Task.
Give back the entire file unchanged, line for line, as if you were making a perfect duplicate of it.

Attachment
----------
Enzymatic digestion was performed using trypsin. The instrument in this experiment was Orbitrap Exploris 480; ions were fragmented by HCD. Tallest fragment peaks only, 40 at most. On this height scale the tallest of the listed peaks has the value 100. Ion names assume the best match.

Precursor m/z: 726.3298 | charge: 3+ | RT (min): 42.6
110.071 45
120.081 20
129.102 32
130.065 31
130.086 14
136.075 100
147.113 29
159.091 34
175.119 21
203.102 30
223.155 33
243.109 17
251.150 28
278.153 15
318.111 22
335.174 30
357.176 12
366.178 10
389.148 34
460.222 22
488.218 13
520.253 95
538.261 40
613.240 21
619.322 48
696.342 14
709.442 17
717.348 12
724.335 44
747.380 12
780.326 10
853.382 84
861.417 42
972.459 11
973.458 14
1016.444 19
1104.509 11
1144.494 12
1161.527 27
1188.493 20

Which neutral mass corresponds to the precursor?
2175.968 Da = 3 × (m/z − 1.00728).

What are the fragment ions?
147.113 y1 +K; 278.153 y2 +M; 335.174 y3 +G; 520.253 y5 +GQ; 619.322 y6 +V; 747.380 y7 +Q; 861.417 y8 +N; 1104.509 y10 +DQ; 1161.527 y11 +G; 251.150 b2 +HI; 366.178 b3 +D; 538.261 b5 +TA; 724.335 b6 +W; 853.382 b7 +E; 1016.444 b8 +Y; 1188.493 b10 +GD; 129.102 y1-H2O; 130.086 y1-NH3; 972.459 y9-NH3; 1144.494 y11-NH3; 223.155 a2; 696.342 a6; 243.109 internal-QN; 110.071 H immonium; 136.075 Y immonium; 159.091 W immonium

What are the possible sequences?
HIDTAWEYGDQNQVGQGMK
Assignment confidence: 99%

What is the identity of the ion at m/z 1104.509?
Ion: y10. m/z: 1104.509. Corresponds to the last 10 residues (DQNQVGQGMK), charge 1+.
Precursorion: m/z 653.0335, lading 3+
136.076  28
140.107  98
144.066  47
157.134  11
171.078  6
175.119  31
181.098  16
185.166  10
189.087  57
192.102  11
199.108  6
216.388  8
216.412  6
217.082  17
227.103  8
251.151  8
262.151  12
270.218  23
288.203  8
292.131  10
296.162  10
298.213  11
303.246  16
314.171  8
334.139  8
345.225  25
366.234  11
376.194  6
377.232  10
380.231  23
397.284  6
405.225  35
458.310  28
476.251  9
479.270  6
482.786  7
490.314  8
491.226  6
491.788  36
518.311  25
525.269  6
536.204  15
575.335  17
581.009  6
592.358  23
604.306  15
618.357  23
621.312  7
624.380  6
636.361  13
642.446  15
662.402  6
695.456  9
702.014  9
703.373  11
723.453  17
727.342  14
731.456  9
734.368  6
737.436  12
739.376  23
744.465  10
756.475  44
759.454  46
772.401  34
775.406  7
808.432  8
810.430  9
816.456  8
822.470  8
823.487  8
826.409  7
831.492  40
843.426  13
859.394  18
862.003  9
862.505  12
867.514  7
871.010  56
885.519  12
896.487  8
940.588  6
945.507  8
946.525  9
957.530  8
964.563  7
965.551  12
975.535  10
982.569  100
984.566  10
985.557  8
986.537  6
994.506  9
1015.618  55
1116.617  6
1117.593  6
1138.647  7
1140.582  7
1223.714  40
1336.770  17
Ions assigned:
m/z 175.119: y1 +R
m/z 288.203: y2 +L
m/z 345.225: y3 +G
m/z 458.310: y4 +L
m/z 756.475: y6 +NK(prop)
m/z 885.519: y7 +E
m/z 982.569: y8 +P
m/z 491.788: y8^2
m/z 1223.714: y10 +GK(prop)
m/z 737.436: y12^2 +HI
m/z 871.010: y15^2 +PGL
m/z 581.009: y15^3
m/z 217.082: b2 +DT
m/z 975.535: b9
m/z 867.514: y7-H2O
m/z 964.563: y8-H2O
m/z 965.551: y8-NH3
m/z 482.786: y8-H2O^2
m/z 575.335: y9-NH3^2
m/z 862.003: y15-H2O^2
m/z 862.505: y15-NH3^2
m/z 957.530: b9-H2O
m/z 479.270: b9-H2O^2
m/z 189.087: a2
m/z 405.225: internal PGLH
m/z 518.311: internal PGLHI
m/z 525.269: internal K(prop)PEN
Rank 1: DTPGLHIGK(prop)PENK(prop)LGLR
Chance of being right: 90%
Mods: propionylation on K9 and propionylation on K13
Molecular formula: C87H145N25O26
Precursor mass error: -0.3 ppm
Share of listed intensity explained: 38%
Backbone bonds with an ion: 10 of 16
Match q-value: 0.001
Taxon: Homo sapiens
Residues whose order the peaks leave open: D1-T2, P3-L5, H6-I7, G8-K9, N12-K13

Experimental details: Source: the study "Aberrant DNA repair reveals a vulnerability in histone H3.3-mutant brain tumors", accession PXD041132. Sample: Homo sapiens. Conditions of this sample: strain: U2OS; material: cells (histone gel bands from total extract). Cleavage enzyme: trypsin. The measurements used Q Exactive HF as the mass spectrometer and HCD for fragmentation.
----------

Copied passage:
Enzymatic digestion was performed using trypsin. The instrument in this experiment was Orbitrap Exploris 480; ions were fragmented by HCD. Tallest fragment peaks only, 40 at most. On this height scale the tallest of the listed peaks has the value 100. Ion names assume the best match.

Precursor m/z: 726.3298 | charge: 3+ | RT (min): 42.6
110.071 45
120.081 20
129.102 32
130.065 31
130.086 14
136.075 100
147.113 29
159.091 34
175.119 21
203.102 30
223.155 33
243.109 17
251.150 28
278.153 15
318.111 22
335.174 30
357.176 12
366.178 10
389.148 34
460.222 22
488.218 13
520.253 95
538.261 40
613.240 21
619.322 48
696.342 14
709.442 17
717.348 12
724.335 44
747.380 12
780.326 10
853.382 84
861.417 42
972.459 11
973.458 14
1016.444 19
1104.509 11
1144.494 12
1161.527 27
1188.493 20

Which neutral mass corresponds to the precursor?
2175.968 Da = 3 × (m/z − 1.00728).

What are the fragment ions?
147.113 y1 +K; 278.153 y2 +M; 335.174 y3 +G; 520.253 y5 +GQ; 619.322 y6 +V; 747.380 y7 +Q; 861.417 y8 +N; 1104.509 y10 +DQ; 1161.527 y11 +G; 251.150 b2 +HI; 366.178 b3 +D; 538.261 b5 +TA; 724.335 b6 +W; 853.382 b7 +E; 1016.444 b8 +Y; 1188.493 b10 +GD; 129.102 y1-H2O; 130.086 y1-NH3; 972.459 y9-NH3; 1144.494 y11-NH3; 223.155 a2; 696.342 a6; 243.109 internal-QN; 110.071 H immonium; 136.075 Y immonium; 159.091 W immonium

What are the possible sequences?
HIDTAWEYGDQNQVGQGMK
Assignment confidence: 99%

What is the identity of the ion at m/z 1104.509?
Ion: y10. m/z: 1104.509. Corresponds to the last 10 residues (DQNQVGQGMK), charge 1+.
Precursorion: m/z 653.0335, lading 3+
136.076  28
140.107  98
144.066  47
157.134  11
171.078  6
175.119  31
181.098  16
185.166  10
189.087  57
192.102  11
199.108  6
216.388  8
216.412  6
217.082  17
227.103  8
251.151  8
262.151  12
270.218  23
288.203  8
292.131  10
296.162  10
298.213  11
303.246  16
314.171  8
334.139  8
345.225  25
366.234  11
376.194  6
377.232  10
380.231  23
397.284  6
405.225  35
458.310  28
476.251  9
479.270  6
482.786  7
490.314  8
491.226  6
491.788  36
518.311  25
525.269  6
536.204  15
575.335  17
581.009  6
592.358  23
604.306  15
618.357  23
621.312  7
624.380  6
636.361  13
642.446  15
662.402  6
695.456  9
702.014  9
703.373  11
723.453  17
727.342  14
731.456  9
734.368  6
737.436  12
739.376  23
744.465  10
756.475  44
759.454  46
772.401  34
775.406  7
808.432  8
810.430  9
816.456  8
822.470  8
823.487  8
826.409  7
831.492  40
843.426  13
859.394  18
862.003  9
862.505  12
867.514  7
871.010  56
885.519  12
896.487  8
940.588  6
945.507  8
946.525  9
957.530  8
964.563  7
965.551  12
975.535  10
982.569  100
984.566  10
985.557  8
986.537  6
994.506  9
1015.618  55
1116.617  6
1117.593  6
1138.647  7
1140.582  7
1223.714  40
1336.770  17
Ions assigned:
m/z 175.119: y1 +R
m/z 288.203: y2 +L
m/z 345.225: y3 +G
m/z 458.310: y4 +L
m/z 756.475: y6 +NK(prop)
m/z 885.519: y7 +E
m/z 982.569: y8 +P
m/z 491.788: y8^2
m/z 1223.714: y10 +GK(prop)
m/z 737.436: y12^2 +HI
m/z 871.010: y15^2 +PGL
m/z 581.009: y15^3
m/z 217.082: b2 +DT
m/z 975.535: b9
m/z 867.514: y7-H2O
m/z 964.563: y8-H2O
m/z 965.551: y8-NH3
m/z 482.786: y8-H2O^2
m/z 575.335: y9-NH3^2
m/z 862.003: y15-H2O^2
m/z 862.505: y15-NH3^2
m/z 957.530: b9-H2O
m/z 479.270: b9-H2O^2
m/z 189.087: a2
m/z 405.225: internal PGLH
m/z 518.311: internal PGLHI
m/z 525.269: internal K(prop)PEN
Rank 1: DTPGLHIGK(prop)PENK(prop)LGLR
Chance of being right: 90%
Mods: propionylation on K9 and propionylation on K13
Molecular formula: C87H145N25O26
Precursor mass error: -0.3 ppm
Share of listed intensity explained: 38%
Backbone bonds with an ion: 10 of 16
Match q-value: 0.001
Taxon: Homo sapiens
Residues whose order the peaks leave open: D1-T2, P3-L5, H6-I7, G8-K9, N12-K13

Experimental details: Source: the study "Aberrant DNA repair reveals a vulnerability in histone H3.3-mutant brain tumors", accession PXD041132. Sample: Homo sapiens. Conditions of this sample: strain: U2OS; material: cells (histone gel bands from total extract). Cleavage enzyme: trypsin. The measurements used Q Exactive HF as the mass spectrometer and HCD for fragmentation.